It's almost impossible to exist on planet Earth and not have at least heard about Rick and Morty. The cartoon follows the obscure adventures of Morty, your average 14 year old dude, and his alcoholic, genius scientist grandfather Rick as they go on weird, wonderful, and sometimes morally challenging adventures through the universe--and many of
It’s almost impossible to exist on planet Earth and not have at least heard about Rick and Morty. The cartoon follows the obscure adventures of Morty, your average 14 year old dude, and his alcoholic, genius scientist grandfather Rick as they go on weird, wonderful, and sometimes morally challenging adventures through the universe–and many of its parallels.
Rick and Morty‘s rapidly-growing cult following has boomed since the recent start of Season 3, dropping weekly episodes every Sunday night on Cartoon Network’s Adult Swim programming block–or Netflix in the UK. A Rick and Morty comic series has been running since 2015, but I got a look at the new miniseries Pocket Like You Stole It, which takes a Poké-tinted view of our “heroes,” and (thanks to SDCC) the chance to ask writer Tini Howard some questions.
Before we start, a word of warning. Rick and Morty: Pocket Like You Stole It is a comic book for… ????Older Teens????. You gotta be 16+ or you can’t have the book. That’s right! No babies allowed!
Now continue, if you dare.
Tini, do you like Pokémon, or are you a pokéskeptic? To your mind is this comic a critique of Pokémon, or is Pokémon just the inspiration?
I think Pokémon are adorable, and as such, what could be a pretty dark concept takes place in an adorable world, where the Pokémon all love their trainers. But Rick and Morty is anything but adorable. It’s like, deliberately unsettling. And as such, the Rick and Morty homage to Pokémon has got to be unsettling as well! Marc [Ellerby, line artist] and Katy [Farina, colourist] can’t help but make adorable art, though—some of their Mortys are so squishable.
Is this comic purposefully very separate from the TV series, in an isolated universe, or will we be surprised as the plot unfolds?
We’re as canon as anything else in the Rick and Morty ‘verse, seeing as the world of the show is infinite. But who knows? The Council of Ricks, probably. Those a-holes.
Is this c-137 Rick?
I think the official designation is the Rickstaverse—sometimes I think I should think about that more, but then I remember that the confirmed infinite universes of the show posit a reality that is as meaningless as it is freeing, and go back to making dick and butt jokes.
Will we see other R&M regulars turning up along the way?
Oh yes—as a team, Marc, Katy, Ari [Yarwood, editor] and I are all big Jerry Smith fans. You’ll see some Jerry in this book, that’s a promise. I also really, really love the Interdimensional Cable episodes, so I like to throw in nods to them as often as possible.
The dialogue is apt for the characters; did you receive any input or critiques from the show’s writers? What can you tell us about the editorial process on this, a licensed comic, as it differs from working on a creator-owned comic?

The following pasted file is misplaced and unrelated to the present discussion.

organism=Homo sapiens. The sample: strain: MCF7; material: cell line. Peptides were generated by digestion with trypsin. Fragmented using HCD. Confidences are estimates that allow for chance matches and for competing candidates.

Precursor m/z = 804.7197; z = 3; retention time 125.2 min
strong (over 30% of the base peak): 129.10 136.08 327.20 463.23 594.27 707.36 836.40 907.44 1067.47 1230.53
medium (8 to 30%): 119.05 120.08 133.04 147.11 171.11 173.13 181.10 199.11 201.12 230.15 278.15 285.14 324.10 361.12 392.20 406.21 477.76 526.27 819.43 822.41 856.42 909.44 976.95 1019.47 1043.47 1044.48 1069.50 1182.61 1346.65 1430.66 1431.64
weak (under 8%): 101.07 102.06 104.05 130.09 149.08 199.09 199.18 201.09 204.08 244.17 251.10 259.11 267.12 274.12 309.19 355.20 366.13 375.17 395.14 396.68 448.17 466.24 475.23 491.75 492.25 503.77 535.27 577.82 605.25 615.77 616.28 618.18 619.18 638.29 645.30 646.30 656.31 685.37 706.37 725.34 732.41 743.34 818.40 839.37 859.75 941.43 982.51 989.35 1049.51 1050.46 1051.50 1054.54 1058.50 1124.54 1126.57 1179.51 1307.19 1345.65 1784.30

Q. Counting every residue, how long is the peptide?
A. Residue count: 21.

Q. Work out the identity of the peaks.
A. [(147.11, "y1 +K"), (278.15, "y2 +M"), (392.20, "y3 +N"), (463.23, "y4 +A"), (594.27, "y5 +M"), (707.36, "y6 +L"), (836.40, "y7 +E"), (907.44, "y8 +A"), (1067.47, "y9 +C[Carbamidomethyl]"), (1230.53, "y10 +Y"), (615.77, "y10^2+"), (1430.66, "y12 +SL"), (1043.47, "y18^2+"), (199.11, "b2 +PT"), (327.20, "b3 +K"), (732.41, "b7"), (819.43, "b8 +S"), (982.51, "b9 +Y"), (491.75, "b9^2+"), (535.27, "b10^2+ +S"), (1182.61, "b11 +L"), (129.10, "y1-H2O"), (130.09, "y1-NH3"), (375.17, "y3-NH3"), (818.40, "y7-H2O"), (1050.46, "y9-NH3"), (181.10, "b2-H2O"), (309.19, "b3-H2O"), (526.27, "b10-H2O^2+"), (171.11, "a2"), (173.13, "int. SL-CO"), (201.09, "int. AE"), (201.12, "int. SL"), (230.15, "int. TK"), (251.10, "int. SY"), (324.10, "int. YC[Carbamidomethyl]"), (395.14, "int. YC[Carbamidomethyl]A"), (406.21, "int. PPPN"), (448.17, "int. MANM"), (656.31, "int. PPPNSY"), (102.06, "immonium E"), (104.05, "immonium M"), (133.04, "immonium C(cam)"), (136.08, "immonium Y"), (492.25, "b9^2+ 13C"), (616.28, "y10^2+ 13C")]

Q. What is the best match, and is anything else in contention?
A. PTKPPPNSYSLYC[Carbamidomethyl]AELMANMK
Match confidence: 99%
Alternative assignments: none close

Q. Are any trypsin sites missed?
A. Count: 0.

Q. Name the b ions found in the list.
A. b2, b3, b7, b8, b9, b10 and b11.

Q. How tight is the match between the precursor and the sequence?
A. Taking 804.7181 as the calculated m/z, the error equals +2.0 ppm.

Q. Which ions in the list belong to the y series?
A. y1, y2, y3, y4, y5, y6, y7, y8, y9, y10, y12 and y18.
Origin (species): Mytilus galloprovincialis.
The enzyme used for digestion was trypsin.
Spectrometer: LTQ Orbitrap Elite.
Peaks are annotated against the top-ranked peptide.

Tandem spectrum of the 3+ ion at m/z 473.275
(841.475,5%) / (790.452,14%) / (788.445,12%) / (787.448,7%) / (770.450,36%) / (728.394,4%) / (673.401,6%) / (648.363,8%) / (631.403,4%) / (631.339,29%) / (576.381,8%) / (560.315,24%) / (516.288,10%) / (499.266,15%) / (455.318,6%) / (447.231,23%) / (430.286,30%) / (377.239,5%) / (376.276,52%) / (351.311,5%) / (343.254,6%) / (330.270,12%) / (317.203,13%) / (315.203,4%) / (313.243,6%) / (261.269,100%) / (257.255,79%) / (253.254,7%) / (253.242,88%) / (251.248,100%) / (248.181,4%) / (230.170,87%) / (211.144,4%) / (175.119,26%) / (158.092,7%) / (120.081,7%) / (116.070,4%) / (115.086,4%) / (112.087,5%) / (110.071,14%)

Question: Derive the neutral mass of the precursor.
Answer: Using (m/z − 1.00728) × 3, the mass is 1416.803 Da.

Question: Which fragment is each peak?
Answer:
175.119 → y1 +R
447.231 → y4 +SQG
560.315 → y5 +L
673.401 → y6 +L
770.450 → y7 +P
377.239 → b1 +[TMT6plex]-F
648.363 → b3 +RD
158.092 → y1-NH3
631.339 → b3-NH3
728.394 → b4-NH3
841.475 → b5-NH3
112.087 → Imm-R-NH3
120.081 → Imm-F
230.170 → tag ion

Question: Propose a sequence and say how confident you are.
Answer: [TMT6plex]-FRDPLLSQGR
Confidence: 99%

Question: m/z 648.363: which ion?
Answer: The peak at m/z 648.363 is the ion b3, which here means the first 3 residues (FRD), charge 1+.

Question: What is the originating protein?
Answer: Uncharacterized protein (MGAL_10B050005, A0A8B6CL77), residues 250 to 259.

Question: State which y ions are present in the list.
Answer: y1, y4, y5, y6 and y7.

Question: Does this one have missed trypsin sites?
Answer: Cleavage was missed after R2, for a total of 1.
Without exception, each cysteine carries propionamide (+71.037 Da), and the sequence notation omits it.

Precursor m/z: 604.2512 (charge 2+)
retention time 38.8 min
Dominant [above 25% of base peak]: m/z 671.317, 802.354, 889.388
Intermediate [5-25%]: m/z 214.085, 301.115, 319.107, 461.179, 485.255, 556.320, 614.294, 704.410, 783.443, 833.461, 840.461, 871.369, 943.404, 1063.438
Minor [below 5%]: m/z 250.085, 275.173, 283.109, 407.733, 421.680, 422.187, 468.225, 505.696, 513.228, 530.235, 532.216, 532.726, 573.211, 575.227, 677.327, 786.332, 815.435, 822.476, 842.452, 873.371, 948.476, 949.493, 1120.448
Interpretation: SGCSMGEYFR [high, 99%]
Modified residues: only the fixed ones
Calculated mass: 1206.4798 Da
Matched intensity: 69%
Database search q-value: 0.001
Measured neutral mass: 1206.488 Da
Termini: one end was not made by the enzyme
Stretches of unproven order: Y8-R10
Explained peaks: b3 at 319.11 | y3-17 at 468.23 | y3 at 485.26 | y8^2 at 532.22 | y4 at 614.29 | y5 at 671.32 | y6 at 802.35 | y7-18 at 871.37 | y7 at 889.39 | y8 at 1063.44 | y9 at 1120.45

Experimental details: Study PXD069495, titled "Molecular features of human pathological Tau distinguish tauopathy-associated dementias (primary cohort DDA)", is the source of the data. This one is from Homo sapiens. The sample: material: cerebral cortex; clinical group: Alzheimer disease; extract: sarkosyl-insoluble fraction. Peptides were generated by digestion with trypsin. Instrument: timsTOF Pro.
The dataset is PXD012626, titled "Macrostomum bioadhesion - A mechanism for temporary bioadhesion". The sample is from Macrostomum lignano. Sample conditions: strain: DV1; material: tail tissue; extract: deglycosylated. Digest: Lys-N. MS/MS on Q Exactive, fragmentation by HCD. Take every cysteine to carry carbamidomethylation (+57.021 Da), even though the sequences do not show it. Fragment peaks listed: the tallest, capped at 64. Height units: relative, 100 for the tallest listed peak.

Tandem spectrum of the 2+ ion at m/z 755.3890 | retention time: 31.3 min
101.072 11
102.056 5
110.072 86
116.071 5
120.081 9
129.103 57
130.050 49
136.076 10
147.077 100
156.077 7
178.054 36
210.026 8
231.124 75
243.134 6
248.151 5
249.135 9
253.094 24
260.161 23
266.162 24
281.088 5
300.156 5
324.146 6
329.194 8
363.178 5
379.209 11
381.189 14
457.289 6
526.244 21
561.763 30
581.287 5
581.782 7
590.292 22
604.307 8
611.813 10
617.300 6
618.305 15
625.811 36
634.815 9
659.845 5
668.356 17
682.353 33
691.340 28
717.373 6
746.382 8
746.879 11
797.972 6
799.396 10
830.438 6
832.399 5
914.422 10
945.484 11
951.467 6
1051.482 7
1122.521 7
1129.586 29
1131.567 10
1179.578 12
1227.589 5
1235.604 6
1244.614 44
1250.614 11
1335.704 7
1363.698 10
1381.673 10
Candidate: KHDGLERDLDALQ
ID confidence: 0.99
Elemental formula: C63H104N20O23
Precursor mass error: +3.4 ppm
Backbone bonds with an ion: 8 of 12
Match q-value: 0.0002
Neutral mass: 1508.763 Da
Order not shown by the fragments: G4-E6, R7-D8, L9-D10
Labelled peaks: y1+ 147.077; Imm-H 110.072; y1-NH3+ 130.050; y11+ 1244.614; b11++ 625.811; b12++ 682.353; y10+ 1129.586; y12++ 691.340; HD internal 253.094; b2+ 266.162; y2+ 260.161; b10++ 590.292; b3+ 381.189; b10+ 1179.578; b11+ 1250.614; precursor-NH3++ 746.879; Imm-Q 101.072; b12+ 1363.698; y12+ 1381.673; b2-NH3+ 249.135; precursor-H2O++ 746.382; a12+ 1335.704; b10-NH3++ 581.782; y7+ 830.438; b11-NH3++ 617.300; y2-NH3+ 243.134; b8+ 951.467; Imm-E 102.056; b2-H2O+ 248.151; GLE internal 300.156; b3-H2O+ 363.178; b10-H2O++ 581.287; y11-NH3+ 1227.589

Ah, thank you for that! I really try and get the cadence and tone of the characters right. Dialogue is my favorite thing to write, and it’s so important for a show like Rick and Morty. I haven’t gotten any direct dialogue notes from our licensor, though Justin [Roiland, one of the show’s creators]’s approval means the world to me, you know? It’s funny, I spend a lot of time imagining the words I’m writing coming out of his mouth, so it’s a special kind of approval from him. Ari, our editor, is a champ in this industry. She’s involved, eager, organized, and fun, which is a magical collection of traits for an editor to have. She’s put together a great team of creators who collaborate to make Rick and Morty one of the best-licensed books on shelves (even, especially, the ones I don’t write), and it’s a blast when we all come together. Definitely, this has been one of the most team-focused licensed book experiences I’ve ever had.
Similarly, do you ever find yourself wanting to give a character you favour a moment that’s technically “out of canon” — for example, speaking as a Doctor Who fan, sometimes a character will have a “cool” moment when they’re supposed to be a loser. Do you find it hard to rein in your own enthusiasms as a fan?
Funny story— originally, one of the issues started with a three-page peek into Mr. Poopybutthole’s life. For no other reason except I think that character’s hilarious and wanted to write him. It got cut, so. Yes, I did, haha.
What would you say to hardcore R&M fans that would sell the comic to them and make them want to buy it? How would you personally synopsise the plot concept? I am a pretty hardcore fan and I want to be convinced…most fans would be used to seeing R&M as a duo, not as “enemies.” It makes me a little sad! Where has the love gone?
Honestly, the recent Season 3 episode Vindicators III made me smile because tonally it felt a lot like our book! It focused on Morty’s feelings and doubts over Rick’s, so if you’re a Vindicators III fan and want more insight into Morty, give our book a try! A basic plot synopsis is that in trying to ensure his own freedom, Morty decides that it’s not just worth it to save yourself. And learns he’s more like his grandfather than he wants to admit.
Thanks Tini! Rick and Morty: Pocket Like You Stole It is half-out, half-in right now. Issue three will be published by Oni on the thirteenth of September.